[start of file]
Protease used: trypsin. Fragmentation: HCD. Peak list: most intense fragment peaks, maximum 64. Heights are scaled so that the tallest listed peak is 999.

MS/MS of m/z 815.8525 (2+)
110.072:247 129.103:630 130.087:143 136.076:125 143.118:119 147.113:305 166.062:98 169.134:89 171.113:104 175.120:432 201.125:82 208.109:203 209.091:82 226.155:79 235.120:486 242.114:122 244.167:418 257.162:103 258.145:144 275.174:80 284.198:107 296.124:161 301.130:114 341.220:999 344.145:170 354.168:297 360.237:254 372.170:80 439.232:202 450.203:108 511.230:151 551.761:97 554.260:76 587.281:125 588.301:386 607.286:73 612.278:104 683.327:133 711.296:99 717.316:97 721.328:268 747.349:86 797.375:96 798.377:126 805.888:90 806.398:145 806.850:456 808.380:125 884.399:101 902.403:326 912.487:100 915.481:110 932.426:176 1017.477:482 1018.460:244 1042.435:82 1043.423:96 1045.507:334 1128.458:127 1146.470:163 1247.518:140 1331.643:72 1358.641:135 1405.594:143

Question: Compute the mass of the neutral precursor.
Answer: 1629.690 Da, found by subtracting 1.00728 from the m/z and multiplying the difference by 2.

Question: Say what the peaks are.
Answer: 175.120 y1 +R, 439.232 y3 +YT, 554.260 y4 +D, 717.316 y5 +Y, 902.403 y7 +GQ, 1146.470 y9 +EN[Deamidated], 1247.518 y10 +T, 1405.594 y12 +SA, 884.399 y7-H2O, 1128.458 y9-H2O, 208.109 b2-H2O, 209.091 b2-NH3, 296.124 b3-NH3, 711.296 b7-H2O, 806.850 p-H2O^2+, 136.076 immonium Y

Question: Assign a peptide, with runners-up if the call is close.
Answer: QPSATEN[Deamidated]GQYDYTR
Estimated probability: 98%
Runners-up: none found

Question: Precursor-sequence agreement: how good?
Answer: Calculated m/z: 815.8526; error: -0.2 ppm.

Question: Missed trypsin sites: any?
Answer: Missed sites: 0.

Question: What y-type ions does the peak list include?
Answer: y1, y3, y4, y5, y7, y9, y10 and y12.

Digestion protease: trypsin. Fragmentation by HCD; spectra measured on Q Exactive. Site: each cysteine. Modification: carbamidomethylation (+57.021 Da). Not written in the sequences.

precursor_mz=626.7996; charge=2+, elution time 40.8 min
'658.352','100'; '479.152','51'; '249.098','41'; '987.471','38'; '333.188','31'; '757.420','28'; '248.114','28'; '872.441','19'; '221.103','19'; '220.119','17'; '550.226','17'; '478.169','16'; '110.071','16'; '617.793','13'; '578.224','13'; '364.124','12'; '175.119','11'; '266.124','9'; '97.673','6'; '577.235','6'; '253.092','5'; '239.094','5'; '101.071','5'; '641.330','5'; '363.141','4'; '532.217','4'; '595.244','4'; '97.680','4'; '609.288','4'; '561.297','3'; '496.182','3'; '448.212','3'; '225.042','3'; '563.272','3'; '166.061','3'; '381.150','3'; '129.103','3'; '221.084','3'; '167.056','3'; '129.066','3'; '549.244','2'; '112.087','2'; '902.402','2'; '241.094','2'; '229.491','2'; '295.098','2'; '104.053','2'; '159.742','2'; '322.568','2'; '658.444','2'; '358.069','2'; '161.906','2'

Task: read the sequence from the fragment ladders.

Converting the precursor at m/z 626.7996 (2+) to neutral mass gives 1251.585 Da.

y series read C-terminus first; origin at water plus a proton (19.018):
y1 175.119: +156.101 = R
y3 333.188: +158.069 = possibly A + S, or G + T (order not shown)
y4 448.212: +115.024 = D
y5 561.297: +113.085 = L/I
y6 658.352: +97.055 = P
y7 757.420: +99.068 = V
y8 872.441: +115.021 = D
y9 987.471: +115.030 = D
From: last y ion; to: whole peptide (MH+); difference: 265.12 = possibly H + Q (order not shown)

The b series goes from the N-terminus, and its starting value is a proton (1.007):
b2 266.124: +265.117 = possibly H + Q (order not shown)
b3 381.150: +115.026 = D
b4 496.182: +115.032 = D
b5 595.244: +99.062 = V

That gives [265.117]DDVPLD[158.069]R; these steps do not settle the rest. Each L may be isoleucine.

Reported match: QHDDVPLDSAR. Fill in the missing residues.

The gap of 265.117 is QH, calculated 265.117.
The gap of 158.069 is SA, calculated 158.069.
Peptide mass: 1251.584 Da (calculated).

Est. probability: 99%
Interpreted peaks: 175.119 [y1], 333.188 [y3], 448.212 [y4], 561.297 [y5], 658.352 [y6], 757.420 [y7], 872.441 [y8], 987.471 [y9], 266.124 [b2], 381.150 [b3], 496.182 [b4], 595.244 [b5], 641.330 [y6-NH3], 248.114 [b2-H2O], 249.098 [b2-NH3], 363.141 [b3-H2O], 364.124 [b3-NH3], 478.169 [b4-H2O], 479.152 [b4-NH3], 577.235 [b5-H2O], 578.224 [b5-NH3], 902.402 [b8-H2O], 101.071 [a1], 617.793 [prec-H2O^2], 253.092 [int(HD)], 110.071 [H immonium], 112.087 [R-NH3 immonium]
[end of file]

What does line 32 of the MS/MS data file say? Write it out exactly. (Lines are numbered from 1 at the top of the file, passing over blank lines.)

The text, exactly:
From: last y ion; to: whole peptide (MH+); difference: 265.12 = possibly H + Q (order not shown)